Recycling Challenge: Pots, Pans & Pyrex

The Challenge: Those cheap Walmart pots and pans you bought just out of college are reaching the end of their usefulness, but there’s a good chance they’re made out of aluminum or stainless steel, which are both recyclable. You can’t put them in the blue bin at the curb, but, according to the Institute of Scrap Recycling Industries, recycling aluminum instead of mining virgin ore for new products results in up to a 95 percent reduction in energy use. Matters get complicated if those pans happen to be coated with a non-stick coating—non-stick recycling is almost nonexistent. And, when it comes to broken Pyrex bakeware, no one will take it. The melting temperature is higher than regular glass, which makes it impossible to incorporate into commercial glass recycling operations.

The Solution: If you’re upgrading to higher-end cookware and your pots and pans are still functional, consider donating them to an organization that needs them, or take them to Goodwill, the Salvation Army or Second Mile (214 S. 45th St., 215-662-1663).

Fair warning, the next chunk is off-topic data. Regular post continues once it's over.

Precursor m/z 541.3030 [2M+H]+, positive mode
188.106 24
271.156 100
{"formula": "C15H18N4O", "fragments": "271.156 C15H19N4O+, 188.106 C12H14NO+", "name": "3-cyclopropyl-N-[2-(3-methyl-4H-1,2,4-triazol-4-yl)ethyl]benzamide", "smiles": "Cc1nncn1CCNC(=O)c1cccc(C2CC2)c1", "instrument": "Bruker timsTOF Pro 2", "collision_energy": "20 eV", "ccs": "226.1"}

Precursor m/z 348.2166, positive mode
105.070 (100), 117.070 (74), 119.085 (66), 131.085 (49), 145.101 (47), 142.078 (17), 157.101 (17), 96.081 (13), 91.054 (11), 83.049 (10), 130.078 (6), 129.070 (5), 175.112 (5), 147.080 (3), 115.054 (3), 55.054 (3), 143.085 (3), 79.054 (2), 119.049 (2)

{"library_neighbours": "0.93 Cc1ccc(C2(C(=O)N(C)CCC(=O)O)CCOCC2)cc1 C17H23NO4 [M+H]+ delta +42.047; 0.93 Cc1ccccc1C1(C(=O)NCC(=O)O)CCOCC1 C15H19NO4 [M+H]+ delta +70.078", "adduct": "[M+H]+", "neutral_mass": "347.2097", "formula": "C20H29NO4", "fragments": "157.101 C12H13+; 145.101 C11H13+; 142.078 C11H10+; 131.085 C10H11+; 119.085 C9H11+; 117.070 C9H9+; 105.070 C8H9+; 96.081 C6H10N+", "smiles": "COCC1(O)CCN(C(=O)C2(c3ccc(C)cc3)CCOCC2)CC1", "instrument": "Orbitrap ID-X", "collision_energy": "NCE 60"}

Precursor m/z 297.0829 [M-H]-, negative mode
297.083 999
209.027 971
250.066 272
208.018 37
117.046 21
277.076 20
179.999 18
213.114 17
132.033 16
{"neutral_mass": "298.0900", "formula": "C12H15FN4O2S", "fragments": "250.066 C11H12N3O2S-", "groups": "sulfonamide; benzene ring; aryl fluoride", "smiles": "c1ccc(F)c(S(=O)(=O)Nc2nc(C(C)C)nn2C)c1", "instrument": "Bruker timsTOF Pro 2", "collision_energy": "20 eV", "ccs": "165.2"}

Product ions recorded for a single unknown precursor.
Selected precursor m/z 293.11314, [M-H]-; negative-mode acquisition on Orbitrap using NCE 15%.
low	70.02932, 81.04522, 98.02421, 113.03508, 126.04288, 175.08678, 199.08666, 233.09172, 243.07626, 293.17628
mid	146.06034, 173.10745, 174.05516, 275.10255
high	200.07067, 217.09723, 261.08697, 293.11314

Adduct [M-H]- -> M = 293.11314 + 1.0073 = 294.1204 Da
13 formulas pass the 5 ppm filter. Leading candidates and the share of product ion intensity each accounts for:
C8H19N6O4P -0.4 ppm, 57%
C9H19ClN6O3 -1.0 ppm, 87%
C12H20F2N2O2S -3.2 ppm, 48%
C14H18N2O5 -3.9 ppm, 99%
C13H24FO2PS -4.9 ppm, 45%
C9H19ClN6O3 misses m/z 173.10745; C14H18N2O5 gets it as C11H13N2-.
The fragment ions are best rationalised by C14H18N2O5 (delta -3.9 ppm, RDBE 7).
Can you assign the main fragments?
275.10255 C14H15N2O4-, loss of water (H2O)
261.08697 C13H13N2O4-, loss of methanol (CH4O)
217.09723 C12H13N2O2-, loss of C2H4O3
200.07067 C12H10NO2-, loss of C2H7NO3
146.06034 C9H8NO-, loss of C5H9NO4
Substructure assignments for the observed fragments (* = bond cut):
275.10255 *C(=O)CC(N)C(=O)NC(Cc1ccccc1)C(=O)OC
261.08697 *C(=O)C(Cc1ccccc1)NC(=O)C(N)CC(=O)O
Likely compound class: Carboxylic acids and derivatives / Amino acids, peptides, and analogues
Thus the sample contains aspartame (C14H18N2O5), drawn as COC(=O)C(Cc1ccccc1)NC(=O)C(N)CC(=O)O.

If your cookware is no longer functional, S.D. Richman Sons, located in Port Richmond (2435 Wheatsheaf Ln., 215-535-5100), will accept uncoated pans (no non-stick) for recycling. As mentioned in March 2010’s “Recycling Challenge,” they allow passenger vehicles into the facility, so they’re a good choice for residents. Unfortunately, if your pans are non-stick, your two options are repurposing them or sending them to a landfill, unless you’re planning on purchasing new Calphalon Unison cookware (see “The Eco-Aware Consumer” below).

As for broken Pyrex, you’re out of luck until Corning initiates a take-back program, so try to find an artist who’s willing to use it for a project.

The Eco-Aware Consumer: If you’re in the market to upgrade your cookware, you might consider Calphalon Unison, which comes with a box and prepaid shipping labels for old cookware, regardless of whether or not it’s non-stick. The Calphalon ReNew program recycles the cookware—approximately 35 percent of new cookware is recycled aluminum. If you want to kick your recycled content up a notch, look for Starfrit cookware, which is made with 99 percent recycled aluminum.